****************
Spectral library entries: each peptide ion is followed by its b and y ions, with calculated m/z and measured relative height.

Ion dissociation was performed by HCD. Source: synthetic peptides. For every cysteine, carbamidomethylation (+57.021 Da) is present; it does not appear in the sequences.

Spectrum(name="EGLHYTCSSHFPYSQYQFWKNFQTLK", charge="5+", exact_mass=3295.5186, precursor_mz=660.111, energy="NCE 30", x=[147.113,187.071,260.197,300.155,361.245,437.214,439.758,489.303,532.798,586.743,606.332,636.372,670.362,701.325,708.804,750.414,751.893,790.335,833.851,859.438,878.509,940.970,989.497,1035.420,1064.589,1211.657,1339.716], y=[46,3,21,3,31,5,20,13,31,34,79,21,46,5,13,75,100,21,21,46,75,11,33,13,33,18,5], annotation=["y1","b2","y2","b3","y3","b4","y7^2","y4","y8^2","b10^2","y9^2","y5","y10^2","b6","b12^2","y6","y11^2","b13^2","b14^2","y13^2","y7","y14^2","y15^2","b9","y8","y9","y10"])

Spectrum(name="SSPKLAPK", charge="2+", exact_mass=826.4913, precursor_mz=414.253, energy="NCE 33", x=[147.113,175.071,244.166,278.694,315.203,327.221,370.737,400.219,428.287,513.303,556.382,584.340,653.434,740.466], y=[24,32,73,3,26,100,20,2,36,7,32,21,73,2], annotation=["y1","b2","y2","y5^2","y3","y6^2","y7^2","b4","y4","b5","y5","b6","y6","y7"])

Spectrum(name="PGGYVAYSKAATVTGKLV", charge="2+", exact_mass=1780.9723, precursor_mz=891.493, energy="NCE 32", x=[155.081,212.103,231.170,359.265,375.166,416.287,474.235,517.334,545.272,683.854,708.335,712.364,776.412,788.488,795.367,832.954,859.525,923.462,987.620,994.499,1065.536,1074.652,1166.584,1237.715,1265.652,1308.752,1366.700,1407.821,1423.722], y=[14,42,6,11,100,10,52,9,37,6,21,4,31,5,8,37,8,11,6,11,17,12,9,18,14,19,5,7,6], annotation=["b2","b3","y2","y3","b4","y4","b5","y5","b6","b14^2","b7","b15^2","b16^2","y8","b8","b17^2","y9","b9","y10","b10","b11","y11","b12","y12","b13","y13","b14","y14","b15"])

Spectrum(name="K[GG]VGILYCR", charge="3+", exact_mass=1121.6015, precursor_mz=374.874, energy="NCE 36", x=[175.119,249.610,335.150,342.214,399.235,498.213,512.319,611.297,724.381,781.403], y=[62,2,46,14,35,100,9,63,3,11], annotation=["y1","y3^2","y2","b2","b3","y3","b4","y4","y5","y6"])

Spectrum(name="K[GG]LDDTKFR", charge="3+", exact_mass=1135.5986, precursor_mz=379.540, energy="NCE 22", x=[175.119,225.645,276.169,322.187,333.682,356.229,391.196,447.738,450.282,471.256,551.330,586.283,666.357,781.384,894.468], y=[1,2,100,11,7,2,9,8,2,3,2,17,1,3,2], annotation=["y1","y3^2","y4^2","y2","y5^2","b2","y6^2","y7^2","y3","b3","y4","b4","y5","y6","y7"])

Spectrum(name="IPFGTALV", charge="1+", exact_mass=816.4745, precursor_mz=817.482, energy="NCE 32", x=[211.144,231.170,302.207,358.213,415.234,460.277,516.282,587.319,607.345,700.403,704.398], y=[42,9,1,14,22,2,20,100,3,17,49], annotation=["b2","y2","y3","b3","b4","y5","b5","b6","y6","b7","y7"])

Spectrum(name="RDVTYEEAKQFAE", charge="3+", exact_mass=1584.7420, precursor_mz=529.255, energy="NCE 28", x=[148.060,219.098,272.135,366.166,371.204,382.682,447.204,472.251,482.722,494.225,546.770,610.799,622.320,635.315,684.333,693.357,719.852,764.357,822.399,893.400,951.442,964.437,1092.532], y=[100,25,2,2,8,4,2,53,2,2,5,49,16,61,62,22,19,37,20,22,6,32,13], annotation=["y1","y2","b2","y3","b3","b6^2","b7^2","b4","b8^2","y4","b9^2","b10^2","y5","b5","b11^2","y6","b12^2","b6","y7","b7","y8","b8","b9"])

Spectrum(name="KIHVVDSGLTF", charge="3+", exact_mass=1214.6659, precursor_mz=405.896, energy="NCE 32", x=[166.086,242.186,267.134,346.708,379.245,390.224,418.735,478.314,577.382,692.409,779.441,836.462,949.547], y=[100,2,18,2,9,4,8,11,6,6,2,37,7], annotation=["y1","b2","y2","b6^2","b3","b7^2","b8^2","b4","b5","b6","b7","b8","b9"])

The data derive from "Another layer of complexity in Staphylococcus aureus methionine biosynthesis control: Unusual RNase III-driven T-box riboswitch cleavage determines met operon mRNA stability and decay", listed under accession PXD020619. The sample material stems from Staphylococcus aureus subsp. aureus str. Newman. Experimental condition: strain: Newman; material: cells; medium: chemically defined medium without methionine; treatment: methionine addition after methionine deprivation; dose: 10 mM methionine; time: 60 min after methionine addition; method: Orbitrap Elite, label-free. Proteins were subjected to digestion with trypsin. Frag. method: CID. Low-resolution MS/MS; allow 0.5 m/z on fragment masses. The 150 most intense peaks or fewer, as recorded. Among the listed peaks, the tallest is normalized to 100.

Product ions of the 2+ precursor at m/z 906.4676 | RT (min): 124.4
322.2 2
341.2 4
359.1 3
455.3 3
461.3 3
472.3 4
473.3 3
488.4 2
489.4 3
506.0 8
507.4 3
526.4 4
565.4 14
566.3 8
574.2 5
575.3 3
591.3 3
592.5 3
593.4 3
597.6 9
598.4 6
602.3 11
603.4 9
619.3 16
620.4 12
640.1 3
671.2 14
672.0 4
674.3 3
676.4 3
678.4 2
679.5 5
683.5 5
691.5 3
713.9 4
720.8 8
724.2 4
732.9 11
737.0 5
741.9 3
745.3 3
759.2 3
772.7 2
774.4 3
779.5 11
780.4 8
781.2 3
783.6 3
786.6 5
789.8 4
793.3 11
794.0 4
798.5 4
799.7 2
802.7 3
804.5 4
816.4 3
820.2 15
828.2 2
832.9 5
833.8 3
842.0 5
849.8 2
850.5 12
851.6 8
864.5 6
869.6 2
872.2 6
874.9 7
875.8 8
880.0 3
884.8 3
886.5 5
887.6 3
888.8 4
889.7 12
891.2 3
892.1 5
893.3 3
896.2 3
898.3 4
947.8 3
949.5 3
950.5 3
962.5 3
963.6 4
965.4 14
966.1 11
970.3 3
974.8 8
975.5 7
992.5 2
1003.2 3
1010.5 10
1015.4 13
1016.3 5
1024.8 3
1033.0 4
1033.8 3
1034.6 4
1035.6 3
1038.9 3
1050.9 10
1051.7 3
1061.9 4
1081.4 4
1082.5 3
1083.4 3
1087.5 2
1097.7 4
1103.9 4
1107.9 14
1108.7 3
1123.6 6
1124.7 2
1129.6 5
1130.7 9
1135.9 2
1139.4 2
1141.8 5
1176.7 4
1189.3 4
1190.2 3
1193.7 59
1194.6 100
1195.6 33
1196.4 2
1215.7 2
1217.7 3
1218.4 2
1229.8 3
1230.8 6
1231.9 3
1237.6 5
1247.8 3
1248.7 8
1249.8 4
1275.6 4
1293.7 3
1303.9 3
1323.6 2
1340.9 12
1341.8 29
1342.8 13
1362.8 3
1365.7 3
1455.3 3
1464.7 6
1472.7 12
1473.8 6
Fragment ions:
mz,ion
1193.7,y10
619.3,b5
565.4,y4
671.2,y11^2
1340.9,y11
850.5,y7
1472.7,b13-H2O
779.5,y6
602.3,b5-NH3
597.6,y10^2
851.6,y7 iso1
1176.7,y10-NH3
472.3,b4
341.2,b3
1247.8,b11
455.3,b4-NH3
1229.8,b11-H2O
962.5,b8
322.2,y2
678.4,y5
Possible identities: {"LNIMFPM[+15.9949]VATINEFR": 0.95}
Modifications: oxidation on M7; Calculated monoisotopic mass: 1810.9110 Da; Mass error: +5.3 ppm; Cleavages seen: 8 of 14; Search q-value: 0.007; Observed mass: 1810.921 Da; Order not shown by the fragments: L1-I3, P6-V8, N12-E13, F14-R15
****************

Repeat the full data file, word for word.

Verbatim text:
Spectral library entries: each peptide ion is followed by its b and y ions, with calculated m/z and measured relative height.

Ion dissociation was performed by HCD. Source: synthetic peptides. For every cysteine, carbamidomethylation (+57.021 Da) is present; it does not appear in the sequences.

Spectrum(name="EGLHYTCSSHFPYSQYQFWKNFQTLK", charge="5+", exact_mass=3295.5186, precursor_mz=660.111, energy="NCE 30", x=[147.113,187.071,260.197,300.155,361.245,437.214,439.758,489.303,532.798,586.743,606.332,636.372,670.362,701.325,708.804,750.414,751.893,790.335,833.851,859.438,878.509,940.970,989.497,1035.420,1064.589,1211.657,1339.716], y=[46,3,21,3,31,5,20,13,31,34,79,21,46,5,13,75,100,21,21,46,75,11,33,13,33,18,5], annotation=["y1","b2","y2","b3","y3","b4","y7^2","y4","y8^2","b10^2","y9^2","y5","y10^2","b6","b12^2","y6","y11^2","b13^2","b14^2","y13^2","y7","y14^2","y15^2","b9","y8","y9","y10"])

Spectrum(name="SSPKLAPK", charge="2+", exact_mass=826.4913, precursor_mz=414.253, energy="NCE 33", x=[147.113,175.071,244.166,278.694,315.203,327.221,370.737,400.219,428.287,513.303,556.382,584.340,653.434,740.466], y=[24,32,73,3,26,100,20,2,36,7,32,21,73,2], annotation=["y1","b2","y2","y5^2","y3","y6^2","y7^2","b4","y4","b5","y5","b6","y6","y7"])

Spectrum(name="PGGYVAYSKAATVTGKLV", charge="2+", exact_mass=1780.9723, precursor_mz=891.493, energy="NCE 32", x=[155.081,212.103,231.170,359.265,375.166,416.287,474.235,517.334,545.272,683.854,708.335,712.364,776.412,788.488,795.367,832.954,859.525,923.462,987.620,994.499,1065.536,1074.652,1166.584,1237.715,1265.652,1308.752,1366.700,1407.821,1423.722], y=[14,42,6,11,100,10,52,9,37,6,21,4,31,5,8,37,8,11,6,11,17,12,9,18,14,19,5,7,6], annotation=["b2","b3","y2","y3","b4","y4","b5","y5","b6","b14^2","b7","b15^2","b16^2","y8","b8","b17^2","y9","b9","y10","b10","b11","y11","b12","y12","b13","y13","b14","y14","b15"])

Spectrum(name="K[GG]VGILYCR", charge="3+", exact_mass=1121.6015, precursor_mz=374.874, energy="NCE 36", x=[175.119,249.610,335.150,342.214,399.235,498.213,512.319,611.297,724.381,781.403], y=[62,2,46,14,35,100,9,63,3,11], annotation=["y1","y3^2","y2","b2","b3","y3","b4","y4","y5","y6"])

Spectrum(name="K[GG]LDDTKFR", charge="3+", exact_mass=1135.5986, precursor_mz=379.540, energy="NCE 22", x=[175.119,225.645,276.169,322.187,333.682,356.229,391.196,447.738,450.282,471.256,551.330,586.283,666.357,781.384,894.468], y=[1,2,100,11,7,2,9,8,2,3,2,17,1,3,2], annotation=["y1","y3^2","y4^2","y2","y5^2","b2","y6^2","y7^2","y3","b3","y4","b4","y5","y6","y7"])

Spectrum(name="IPFGTALV", charge="1+", exact_mass=816.4745, precursor_mz=817.482, energy="NCE 32", x=[211.144,231.170,302.207,358.213,415.234,460.277,516.282,587.319,607.345,700.403,704.398], y=[42,9,1,14,22,2,20,100,3,17,49], annotation=["b2","y2","y3","b3","b4","y5","b5","b6","y6","b7","y7"])

Spectrum(name="RDVTYEEAKQFAE", charge="3+", exact_mass=1584.7420, precursor_mz=529.255, energy="NCE 28", x=[148.060,219.098,272.135,366.166,371.204,382.682,447.204,472.251,482.722,494.225,546.770,610.799,622.320,635.315,684.333,693.357,719.852,764.357,822.399,893.400,951.442,964.437,1092.532], y=[100,25,2,2,8,4,2,53,2,2,5,49,16,61,62,22,19,37,20,22,6,32,13], annotation=["y1","y2","b2","y3","b3","b6^2","b7^2","b4","b8^2","y4","b9^2","b10^2","y5","b5","b11^2","y6","b12^2","b6","y7","b7","y8","b8","b9"])

Spectrum(name="KIHVVDSGLTF", charge="3+", exact_mass=1214.6659, precursor_mz=405.896, energy="NCE 32", x=[166.086,242.186,267.134,346.708,379.245,390.224,418.735,478.314,577.382,692.409,779.441,836.462,949.547], y=[100,2,18,2,9,4,8,11,6,6,2,37,7], annotation=["y1","b2","y2","b6^2","b3","b7^2","b8^2","b4","b5","b6","b7","b8","b9"])

The data derive from "Another layer of complexity in Staphylococcus aureus methionine biosynthesis control: Unusual RNase III-driven T-box riboswitch cleavage determines met operon mRNA stability and decay", listed under accession PXD020619. The sample material stems from Staphylococcus aureus subsp. aureus str. Newman. Experimental condition: strain: Newman; material: cells; medium: chemically defined medium without methionine; treatment: methionine addition after methionine deprivation; dose: 10 mM methionine; time: 60 min after methionine addition; method: Orbitrap Elite, label-free. Proteins were subjected to digestion with trypsin. Frag. method: CID. Low-resolution MS/MS; allow 0.5 m/z on fragment masses. The 150 most intense peaks or fewer, as recorded. Among the listed peaks, the tallest is normalized to 100.

Product ions of the 2+ precursor at m/z 906.4676 | RT (min): 124.4
322.2 2
341.2 4
359.1 3
455.3 3
461.3 3
472.3 4
473.3 3
488.4 2
489.4 3
506.0 8
507.4 3
526.4 4
565.4 14
566.3 8
574.2 5
575.3 3
591.3 3
592.5 3
593.4 3
597.6 9
598.4 6
602.3 11
603.4 9
619.3 16
620.4 12
640.1 3
671.2 14
672.0 4
674.3 3
676.4 3
678.4 2
679.5 5
683.5 5
691.5 3
713.9 4
720.8 8
724.2 4
732.9 11
737.0 5
741.9 3
745.3 3
759.2 3
772.7 2
774.4 3
779.5 11
780.4 8
781.2 3
783.6 3
786.6 5
789.8 4
793.3 11
794.0 4
798.5 4
799.7 2
802.7 3
804.5 4
816.4 3
820.2 15
828.2 2
832.9 5
833.8 3
842.0 5
849.8 2
850.5 12
851.6 8
864.5 6
869.6 2
872.2 6
874.9 7
875.8 8
880.0 3
884.8 3
886.5 5
887.6 3
888.8 4
889.7 12
891.2 3
892.1 5
893.3 3
896.2 3
898.3 4
947.8 3
949.5 3
950.5 3
962.5 3
963.6 4
965.4 14
966.1 11
970.3 3
974.8 8
975.5 7
992.5 2
1003.2 3
1010.5 10
1015.4 13
1016.3 5
1024.8 3
1033.0 4
1033.8 3
1034.6 4
1035.6 3
1038.9 3
1050.9 10
1051.7 3
1061.9 4
1081.4 4
1082.5 3
1083.4 3
1087.5 2
1097.7 4
1103.9 4
1107.9 14
1108.7 3
1123.6 6
1124.7 2
1129.6 5
1130.7 9
1135.9 2
1139.4 2
1141.8 5
1176.7 4
1189.3 4
1190.2 3
1193.7 59
1194.6 100
1195.6 33
1196.4 2
1215.7 2
1217.7 3
1218.4 2
1229.8 3
1230.8 6
1231.9 3
1237.6 5
1247.8 3
1248.7 8
1249.8 4
1275.6 4
1293.7 3
1303.9 3
1323.6 2
1340.9 12
1341.8 29
1342.8 13
1362.8 3
1365.7 3
1455.3 3
1464.7 6
1472.7 12
1473.8 6
Fragment ions:
mz,ion
1193.7,y10
619.3,b5
565.4,y4
671.2,y11^2
1340.9,y11
850.5,y7
1472.7,b13-H2O
779.5,y6
602.3,b5-NH3
597.6,y10^2
851.6,y7 iso1
1176.7,y10-NH3
472.3,b4
341.2,b3
1247.8,b11
455.3,b4-NH3
1229.8,b11-H2O
962.5,b8
322.2,y2
678.4,y5
Possible identities: {"LNIMFPM[+15.9949]VATINEFR": 0.95}
Modifications: oxidation on M7; Calculated monoisotopic mass: 1810.9110 Da; Mass error: +5.3 ppm; Cleavages seen: 8 of 14; Search q-value: 0.007; Observed mass: 1810.921 Da; Order not shown by the fragments: L1-I3, P6-V8, N12-E13, F14-R15